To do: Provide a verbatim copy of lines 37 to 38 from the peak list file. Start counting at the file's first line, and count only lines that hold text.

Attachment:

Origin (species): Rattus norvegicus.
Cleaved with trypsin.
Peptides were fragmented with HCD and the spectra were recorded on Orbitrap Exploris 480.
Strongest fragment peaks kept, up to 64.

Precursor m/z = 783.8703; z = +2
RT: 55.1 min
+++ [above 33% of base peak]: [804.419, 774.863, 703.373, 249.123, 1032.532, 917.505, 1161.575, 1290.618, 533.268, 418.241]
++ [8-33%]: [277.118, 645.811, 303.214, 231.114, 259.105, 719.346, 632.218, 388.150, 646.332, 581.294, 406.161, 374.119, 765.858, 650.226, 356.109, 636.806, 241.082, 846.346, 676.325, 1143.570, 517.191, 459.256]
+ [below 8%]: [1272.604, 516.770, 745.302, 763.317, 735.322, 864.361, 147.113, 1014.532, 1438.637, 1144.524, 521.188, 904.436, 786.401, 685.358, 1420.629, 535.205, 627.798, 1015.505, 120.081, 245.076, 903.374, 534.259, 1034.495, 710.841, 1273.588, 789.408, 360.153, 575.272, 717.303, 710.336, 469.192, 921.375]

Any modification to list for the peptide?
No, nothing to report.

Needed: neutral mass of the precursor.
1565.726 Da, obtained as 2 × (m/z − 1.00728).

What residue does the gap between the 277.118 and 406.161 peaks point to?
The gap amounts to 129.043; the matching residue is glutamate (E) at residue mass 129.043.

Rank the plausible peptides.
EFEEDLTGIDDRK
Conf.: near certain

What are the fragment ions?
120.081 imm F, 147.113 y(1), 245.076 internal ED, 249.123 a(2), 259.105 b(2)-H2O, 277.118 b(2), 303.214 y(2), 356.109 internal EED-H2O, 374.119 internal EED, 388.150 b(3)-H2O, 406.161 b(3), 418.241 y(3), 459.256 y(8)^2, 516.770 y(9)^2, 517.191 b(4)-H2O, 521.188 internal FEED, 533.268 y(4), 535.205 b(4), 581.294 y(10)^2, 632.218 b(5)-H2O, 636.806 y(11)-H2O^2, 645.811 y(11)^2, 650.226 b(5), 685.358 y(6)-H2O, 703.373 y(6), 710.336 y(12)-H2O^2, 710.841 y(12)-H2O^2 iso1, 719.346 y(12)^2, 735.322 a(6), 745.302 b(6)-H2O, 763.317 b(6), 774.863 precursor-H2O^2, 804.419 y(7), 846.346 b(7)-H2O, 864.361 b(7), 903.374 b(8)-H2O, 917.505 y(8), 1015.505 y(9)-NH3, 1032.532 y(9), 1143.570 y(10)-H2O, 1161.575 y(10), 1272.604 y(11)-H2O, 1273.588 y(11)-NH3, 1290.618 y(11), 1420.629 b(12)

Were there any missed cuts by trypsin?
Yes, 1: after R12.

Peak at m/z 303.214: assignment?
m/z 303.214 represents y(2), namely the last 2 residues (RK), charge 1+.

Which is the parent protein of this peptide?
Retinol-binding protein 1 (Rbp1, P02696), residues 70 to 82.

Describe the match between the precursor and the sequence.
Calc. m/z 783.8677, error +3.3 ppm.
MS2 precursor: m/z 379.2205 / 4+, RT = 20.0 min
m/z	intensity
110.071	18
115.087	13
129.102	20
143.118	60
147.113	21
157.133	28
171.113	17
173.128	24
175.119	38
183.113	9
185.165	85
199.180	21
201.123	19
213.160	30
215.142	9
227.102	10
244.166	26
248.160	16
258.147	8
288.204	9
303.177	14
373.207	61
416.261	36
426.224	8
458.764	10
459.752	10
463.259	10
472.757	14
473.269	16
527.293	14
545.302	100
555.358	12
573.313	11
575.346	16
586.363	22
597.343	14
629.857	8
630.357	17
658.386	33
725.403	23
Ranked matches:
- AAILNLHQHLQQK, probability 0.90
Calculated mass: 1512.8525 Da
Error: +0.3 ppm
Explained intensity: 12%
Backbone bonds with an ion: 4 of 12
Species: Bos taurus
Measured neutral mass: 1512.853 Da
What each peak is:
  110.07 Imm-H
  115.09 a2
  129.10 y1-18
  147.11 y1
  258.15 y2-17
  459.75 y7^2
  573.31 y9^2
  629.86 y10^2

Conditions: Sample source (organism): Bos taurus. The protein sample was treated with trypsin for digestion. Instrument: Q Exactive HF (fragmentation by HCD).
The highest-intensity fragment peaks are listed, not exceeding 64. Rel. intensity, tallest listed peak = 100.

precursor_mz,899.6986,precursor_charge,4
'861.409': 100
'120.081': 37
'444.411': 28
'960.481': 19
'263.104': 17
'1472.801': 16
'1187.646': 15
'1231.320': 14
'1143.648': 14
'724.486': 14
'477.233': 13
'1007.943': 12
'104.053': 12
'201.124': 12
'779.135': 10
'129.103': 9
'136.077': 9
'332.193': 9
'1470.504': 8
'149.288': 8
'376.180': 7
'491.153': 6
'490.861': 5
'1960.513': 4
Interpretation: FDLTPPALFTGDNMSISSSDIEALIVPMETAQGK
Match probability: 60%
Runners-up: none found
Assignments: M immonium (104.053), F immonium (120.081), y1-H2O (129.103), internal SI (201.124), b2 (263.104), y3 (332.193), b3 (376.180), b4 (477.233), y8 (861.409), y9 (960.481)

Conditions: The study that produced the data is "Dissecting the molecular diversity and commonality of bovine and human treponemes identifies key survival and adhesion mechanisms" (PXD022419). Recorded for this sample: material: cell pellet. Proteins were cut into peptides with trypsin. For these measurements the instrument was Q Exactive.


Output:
171.113	17
173.128	24